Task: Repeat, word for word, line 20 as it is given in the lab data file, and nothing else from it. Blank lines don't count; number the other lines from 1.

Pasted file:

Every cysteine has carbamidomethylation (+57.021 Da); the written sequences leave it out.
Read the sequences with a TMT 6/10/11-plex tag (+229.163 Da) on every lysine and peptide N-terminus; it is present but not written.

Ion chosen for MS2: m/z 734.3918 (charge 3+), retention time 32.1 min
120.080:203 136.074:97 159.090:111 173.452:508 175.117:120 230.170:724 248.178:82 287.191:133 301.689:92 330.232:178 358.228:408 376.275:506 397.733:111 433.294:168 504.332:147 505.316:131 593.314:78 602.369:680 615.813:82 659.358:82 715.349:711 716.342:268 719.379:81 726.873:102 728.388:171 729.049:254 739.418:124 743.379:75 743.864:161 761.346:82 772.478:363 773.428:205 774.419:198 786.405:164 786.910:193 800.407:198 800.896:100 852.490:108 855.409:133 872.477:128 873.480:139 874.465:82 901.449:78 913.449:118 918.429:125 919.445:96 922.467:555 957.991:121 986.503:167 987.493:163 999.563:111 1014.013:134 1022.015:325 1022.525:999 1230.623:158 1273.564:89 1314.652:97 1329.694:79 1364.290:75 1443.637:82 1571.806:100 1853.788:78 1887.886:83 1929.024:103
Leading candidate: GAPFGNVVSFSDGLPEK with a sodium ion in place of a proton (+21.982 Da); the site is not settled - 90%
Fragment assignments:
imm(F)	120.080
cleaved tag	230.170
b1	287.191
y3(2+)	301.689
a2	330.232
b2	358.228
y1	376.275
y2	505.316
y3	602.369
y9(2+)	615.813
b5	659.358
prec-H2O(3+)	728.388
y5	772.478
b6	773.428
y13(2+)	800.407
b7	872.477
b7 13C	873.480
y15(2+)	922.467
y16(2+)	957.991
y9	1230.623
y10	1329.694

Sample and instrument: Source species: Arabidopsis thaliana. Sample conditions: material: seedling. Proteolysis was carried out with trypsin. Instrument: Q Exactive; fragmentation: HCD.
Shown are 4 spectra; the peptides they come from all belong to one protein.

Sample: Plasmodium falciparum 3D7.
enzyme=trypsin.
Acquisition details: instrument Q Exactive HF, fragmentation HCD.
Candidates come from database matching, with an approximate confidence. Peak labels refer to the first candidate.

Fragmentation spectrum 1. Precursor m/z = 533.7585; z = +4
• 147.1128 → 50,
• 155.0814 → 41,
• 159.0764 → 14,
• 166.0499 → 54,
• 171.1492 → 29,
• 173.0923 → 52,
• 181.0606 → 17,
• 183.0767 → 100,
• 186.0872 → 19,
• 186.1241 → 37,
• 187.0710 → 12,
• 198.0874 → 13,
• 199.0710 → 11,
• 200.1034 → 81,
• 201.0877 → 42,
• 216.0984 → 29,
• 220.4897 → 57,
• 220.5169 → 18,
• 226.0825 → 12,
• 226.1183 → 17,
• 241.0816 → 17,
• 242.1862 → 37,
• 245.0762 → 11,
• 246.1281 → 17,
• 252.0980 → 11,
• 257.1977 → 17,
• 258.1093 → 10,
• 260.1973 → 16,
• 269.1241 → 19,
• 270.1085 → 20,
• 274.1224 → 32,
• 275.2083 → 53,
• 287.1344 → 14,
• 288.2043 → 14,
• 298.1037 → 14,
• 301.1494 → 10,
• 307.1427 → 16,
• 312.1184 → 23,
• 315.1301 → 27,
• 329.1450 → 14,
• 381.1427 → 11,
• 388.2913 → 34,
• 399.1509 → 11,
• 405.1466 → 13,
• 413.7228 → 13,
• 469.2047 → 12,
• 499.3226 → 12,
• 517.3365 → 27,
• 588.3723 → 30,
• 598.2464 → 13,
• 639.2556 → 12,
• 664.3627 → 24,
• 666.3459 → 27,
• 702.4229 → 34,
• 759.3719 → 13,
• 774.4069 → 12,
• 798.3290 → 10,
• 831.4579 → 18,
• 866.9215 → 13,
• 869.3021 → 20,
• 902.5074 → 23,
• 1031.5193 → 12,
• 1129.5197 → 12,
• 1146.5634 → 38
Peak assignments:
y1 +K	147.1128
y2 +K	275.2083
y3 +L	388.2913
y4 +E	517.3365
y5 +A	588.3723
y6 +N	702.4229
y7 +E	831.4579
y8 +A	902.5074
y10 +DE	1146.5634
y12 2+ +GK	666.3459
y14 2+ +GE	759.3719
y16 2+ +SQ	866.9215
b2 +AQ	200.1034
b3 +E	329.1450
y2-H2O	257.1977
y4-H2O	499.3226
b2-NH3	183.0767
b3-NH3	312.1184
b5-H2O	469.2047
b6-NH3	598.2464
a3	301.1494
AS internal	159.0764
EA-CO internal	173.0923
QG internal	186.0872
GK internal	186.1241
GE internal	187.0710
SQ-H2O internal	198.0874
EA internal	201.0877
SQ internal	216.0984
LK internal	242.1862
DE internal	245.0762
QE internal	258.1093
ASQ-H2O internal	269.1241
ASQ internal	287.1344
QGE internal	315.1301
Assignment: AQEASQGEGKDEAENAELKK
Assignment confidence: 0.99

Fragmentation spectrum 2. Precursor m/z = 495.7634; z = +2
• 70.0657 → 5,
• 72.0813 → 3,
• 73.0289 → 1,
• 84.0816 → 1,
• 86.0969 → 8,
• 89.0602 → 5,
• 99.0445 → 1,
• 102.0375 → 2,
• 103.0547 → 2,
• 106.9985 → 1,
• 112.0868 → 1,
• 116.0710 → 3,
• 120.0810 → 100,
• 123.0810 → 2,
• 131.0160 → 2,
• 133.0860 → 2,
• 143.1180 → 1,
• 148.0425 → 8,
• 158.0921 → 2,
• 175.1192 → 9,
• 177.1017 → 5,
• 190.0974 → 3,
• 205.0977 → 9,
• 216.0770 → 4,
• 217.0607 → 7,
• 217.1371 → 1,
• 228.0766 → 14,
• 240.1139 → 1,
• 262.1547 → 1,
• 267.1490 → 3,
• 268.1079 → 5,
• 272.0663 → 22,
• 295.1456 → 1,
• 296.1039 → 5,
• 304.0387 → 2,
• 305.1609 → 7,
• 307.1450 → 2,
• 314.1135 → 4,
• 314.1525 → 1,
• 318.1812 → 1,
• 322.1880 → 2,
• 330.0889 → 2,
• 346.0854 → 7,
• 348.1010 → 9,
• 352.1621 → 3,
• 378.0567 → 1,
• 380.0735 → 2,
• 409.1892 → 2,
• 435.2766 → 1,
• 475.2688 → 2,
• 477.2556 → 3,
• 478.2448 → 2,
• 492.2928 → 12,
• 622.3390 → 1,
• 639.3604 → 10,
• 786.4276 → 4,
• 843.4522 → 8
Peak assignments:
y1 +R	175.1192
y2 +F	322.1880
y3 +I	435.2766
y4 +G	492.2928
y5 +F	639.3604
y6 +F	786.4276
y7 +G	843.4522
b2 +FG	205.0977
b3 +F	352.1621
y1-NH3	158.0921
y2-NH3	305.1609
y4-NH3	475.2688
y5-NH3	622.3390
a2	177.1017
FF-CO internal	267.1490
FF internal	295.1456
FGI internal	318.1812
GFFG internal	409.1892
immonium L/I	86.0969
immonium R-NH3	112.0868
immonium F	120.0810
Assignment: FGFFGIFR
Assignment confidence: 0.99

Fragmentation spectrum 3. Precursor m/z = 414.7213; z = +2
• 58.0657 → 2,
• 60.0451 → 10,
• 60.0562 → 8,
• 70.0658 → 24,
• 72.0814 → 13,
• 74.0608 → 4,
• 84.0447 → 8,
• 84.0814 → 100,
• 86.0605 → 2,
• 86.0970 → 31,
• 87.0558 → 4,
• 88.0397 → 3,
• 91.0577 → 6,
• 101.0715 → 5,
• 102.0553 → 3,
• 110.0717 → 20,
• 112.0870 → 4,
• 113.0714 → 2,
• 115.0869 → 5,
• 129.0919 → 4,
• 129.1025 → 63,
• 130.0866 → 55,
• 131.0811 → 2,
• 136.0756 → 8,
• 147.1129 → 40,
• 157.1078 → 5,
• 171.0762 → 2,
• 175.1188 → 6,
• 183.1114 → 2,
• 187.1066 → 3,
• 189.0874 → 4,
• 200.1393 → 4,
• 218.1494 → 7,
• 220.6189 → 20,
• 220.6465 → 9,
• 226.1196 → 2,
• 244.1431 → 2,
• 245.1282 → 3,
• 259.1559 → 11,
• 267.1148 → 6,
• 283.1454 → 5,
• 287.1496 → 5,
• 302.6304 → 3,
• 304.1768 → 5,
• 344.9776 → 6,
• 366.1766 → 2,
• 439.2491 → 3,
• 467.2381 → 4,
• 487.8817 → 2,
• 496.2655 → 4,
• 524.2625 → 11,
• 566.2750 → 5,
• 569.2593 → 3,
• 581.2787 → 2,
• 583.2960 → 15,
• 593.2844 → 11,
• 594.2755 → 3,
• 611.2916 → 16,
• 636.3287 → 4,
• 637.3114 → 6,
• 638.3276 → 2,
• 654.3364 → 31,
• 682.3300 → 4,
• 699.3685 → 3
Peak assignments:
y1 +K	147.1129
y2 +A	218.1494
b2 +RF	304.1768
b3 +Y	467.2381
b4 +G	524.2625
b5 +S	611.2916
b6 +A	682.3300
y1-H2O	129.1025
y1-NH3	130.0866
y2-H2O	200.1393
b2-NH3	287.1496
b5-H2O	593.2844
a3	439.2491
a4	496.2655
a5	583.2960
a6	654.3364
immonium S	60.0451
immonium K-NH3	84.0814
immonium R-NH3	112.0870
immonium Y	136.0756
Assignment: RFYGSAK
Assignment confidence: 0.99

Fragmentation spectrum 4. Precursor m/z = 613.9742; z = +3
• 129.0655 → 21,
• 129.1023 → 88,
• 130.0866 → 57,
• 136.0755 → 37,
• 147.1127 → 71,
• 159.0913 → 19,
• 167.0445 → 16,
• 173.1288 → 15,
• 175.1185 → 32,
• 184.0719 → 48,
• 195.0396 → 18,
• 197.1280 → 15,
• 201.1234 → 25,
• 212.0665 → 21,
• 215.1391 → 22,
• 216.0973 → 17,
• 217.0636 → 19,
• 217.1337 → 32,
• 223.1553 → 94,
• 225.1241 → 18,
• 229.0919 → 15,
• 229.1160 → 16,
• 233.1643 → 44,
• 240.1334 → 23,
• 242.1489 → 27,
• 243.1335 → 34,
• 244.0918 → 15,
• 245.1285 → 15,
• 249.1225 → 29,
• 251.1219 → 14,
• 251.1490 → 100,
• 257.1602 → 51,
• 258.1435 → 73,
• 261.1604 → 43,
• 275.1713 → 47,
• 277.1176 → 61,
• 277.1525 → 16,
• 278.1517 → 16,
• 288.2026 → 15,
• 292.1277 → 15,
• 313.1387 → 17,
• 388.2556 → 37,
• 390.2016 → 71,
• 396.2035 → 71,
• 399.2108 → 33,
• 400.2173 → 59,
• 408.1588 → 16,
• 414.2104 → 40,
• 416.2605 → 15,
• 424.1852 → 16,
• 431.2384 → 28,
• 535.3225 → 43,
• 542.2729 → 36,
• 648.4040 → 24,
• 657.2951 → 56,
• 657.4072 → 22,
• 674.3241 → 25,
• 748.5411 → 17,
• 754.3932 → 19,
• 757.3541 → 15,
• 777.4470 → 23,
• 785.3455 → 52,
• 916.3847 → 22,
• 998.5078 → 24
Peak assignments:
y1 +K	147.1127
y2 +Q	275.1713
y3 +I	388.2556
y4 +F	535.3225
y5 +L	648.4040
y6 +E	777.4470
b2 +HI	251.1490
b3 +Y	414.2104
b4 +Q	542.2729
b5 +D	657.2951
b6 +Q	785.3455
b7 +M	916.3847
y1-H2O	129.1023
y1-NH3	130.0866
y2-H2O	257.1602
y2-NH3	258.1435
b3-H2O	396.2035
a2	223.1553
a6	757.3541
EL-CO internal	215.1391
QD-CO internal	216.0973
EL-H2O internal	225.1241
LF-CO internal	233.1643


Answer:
b6	773.428